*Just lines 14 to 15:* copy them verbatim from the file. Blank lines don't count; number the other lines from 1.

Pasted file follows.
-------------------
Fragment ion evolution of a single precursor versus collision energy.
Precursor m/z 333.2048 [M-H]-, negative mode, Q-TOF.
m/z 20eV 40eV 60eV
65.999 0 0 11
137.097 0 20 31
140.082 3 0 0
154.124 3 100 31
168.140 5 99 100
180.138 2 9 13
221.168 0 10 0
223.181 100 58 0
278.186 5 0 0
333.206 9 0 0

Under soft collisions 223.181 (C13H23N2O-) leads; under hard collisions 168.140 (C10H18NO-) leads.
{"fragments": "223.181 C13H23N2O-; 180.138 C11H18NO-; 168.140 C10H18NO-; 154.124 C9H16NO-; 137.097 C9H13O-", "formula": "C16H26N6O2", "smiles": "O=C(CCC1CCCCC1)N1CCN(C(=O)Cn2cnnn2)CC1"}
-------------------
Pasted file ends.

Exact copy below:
Under soft collisions 223.181 (C13H23N2O-) leads; under hard collisions 168.140 (C10H18NO-) leads.
{"fragments": "223.181 C13H23N2O-; 180.138 C11H18NO-; 168.140 C10H18NO-; 154.124 C9H16NO-; 137.097 C9H13O-", "formula": "C16H26N6O2", "smiles": "O=C(CCC1CCCCC1)N1CCN(C(=O)Cn2cnnn2)CC1"}